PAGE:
See also posts on PCP.
See also post on replicating fwd contract.
I feel PCP is the most intuitive, fundamental and useful “rule of thumb” in option pricing. Dividend makes things a tiny bit less straightforward.
C, P := call and put prices today
F := forward contract price today, on the same strike. Note this is NOT the fwd price of the stock.
We assume bid/ask spread is 0.
C = P + F
The above formula isn’t affected by dividend — see the very first question of our final exam. It depends only on replication and arbitrage. Replication is based on portfolio of traded securities. (Temperature – non-tradable.) But a dividend-paying stock is technically non-tradable!
* One strategy – replicate with European call, European put and fwd contract. All tradable.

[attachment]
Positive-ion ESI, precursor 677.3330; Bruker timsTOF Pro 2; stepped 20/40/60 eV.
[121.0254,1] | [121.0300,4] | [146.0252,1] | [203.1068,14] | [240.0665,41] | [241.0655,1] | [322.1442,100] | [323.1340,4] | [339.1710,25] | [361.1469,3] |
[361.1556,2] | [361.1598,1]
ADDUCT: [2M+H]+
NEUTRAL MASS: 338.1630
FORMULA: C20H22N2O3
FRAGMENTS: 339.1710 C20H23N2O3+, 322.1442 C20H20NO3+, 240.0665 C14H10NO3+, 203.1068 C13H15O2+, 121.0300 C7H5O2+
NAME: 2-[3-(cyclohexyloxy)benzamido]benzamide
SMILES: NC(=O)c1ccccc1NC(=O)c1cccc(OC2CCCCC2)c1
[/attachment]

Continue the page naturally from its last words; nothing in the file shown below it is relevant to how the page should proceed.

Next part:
* One strategy – replicate with European call, European put, bond and dividend-paying stock, but no fwd contract. Using reinvestment and adjusting the initial number of shares, replication can still work. No need to worry about the notion that the stock is “non-tradable”.
Hockey stick, i.e. range-of-possibility graphs of expiration scenarios? Not very simple.
What if I must express F in terms of S and K*exp(-rT)? (where S := stock price any time before maturity.)
F = S – D – K*exp(-rT) … where D := present value of the dividend stream.